Even so, he is transparently wrong. By a perhaps over-cute irony, the best and only defence against avian flu will be to find a sturdy table and shelter beneath it. Go home, to flesh it out a little, close all the windows, barricade yourself and your beloveds in with the video iPod, the candles and the stockpiled Evian and tins of baked beans, and pray that the supplies of entertainment and nourishment last out until the danger passes. For seclusion is the best and only real defence against all the threats that mortify us today, except perhaps the sort of dislocation from reality that leads slowly but eventually to mental illness.

Mad, deluded Asian boys on the Underground, with dreams of heavenly virgins in their heads and rucksacks on their backs; marauding gangs of hoodie-wearing, iPod-snatching pubescents who will knife our children at the first sign of resistance; ultra violet rays slipping through the ozone layer to pepper us with malignant melanomas; hideous viral infections fostered by greedy poultry farmers in Szechuan, now preparing to mutate and jump between species ... whatever the terror, the solitary guarantor of safety from it is to avoid exposure to other human beings.

It's hardly a surprise, then, in this the Age of Petrifaction,that confining everything to the smallest possible space is the ideal not only of the Apple designers, but also the class of the perpetually terrified to which ever more of us unwillingly belong. Like all vile American trends, for example, the "gated community" is catching on here 10 years after it took root in the land of the free, and if ever the seed of a Thatcherite wet dream came to fruition this is it: Row after row of Lexuses (Lexi for the pedant) criss-crossing the concrete while their owners cower away behind the iron grilles, reading the latest scare story about violent crime in the Daily Mail, and washing the newsprint off their fingers every third paragraph with an alcohol rub, while the private security firm patrols the perimeter fencing.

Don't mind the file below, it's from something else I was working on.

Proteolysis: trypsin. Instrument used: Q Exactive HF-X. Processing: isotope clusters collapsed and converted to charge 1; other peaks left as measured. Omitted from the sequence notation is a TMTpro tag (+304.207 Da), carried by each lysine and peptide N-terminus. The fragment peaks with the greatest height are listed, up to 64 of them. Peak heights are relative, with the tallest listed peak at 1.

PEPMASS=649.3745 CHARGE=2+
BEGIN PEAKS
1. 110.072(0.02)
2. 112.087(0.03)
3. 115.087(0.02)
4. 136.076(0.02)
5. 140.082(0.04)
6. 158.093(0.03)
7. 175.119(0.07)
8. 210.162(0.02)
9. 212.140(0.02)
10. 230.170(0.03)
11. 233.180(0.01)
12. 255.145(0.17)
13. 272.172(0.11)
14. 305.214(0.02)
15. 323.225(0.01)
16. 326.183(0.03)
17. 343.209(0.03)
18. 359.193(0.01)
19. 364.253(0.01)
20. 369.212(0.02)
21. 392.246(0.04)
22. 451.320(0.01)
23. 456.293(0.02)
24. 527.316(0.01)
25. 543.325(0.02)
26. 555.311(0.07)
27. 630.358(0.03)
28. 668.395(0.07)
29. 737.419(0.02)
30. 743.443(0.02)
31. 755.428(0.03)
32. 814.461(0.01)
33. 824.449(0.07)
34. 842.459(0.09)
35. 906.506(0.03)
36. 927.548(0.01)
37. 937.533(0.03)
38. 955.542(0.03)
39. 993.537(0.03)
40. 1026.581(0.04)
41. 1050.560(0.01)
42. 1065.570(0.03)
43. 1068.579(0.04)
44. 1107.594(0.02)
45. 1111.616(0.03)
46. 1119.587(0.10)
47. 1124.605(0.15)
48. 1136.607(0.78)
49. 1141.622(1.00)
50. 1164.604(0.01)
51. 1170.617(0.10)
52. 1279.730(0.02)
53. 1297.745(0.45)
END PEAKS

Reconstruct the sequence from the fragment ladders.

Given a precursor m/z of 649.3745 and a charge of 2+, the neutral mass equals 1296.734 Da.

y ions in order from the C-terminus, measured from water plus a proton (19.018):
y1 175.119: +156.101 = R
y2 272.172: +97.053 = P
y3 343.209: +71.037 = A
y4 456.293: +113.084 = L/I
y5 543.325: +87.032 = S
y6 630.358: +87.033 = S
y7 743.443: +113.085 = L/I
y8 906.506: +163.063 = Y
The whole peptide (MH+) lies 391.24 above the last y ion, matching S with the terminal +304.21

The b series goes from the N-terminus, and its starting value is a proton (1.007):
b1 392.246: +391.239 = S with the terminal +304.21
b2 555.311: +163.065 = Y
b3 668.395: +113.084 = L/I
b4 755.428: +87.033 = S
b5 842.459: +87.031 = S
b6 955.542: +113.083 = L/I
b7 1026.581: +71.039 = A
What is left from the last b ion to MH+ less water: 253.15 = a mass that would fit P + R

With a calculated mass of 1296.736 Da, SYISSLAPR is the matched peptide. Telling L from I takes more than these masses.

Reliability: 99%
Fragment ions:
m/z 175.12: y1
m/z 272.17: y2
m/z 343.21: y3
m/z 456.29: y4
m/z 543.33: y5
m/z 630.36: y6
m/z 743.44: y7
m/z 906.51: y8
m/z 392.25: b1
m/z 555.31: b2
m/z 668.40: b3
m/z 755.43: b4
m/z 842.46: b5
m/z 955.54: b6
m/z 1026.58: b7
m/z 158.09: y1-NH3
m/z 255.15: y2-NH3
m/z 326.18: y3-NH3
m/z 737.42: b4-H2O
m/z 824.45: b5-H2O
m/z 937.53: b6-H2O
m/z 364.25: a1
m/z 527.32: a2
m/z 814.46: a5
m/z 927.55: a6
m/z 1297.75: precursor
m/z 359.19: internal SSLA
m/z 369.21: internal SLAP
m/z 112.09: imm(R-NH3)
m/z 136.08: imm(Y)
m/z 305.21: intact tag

Writing on Yom Kippur, this lapsed and blasphemous Jew can't help wondering whether God, rather than the thunderous and vengeful beast of the Old Testament, might be a deranged social scientist, compressing human existence like a scrap metal yard's car-scruncher to determine what happens when you create a highly social animal and terrorise it into an antisocial lifestyle. If so, the only likely beneficiaries from the experiment are, Ocado, home security specialists and the manufacturers of serotonin-enhancers.

As our lives shrink, it couldn't be more natural or inevitable that the technology shrinks to fit them. Yet there's something ambiguous, to say the least, about the irreversible drive to develop gadgetry that feeds on fear of human contact as a parasite feeds on a host.

Not that Apple can be blamed for its own brilliance, of course, (in the highly unlikely event of my wife reading this, yes of course I want the video version for Christmas), or even accused of not recognising the ambiguity. A pod, after all, can be the thing from which nasties like killer viruses emerge in science fiction nightmares. And the word also evokes a womb-like cocoon, in which to hide and take refuge. Comforting on the one hand, a little sinister on the other ... they couldn't have chosen a better name.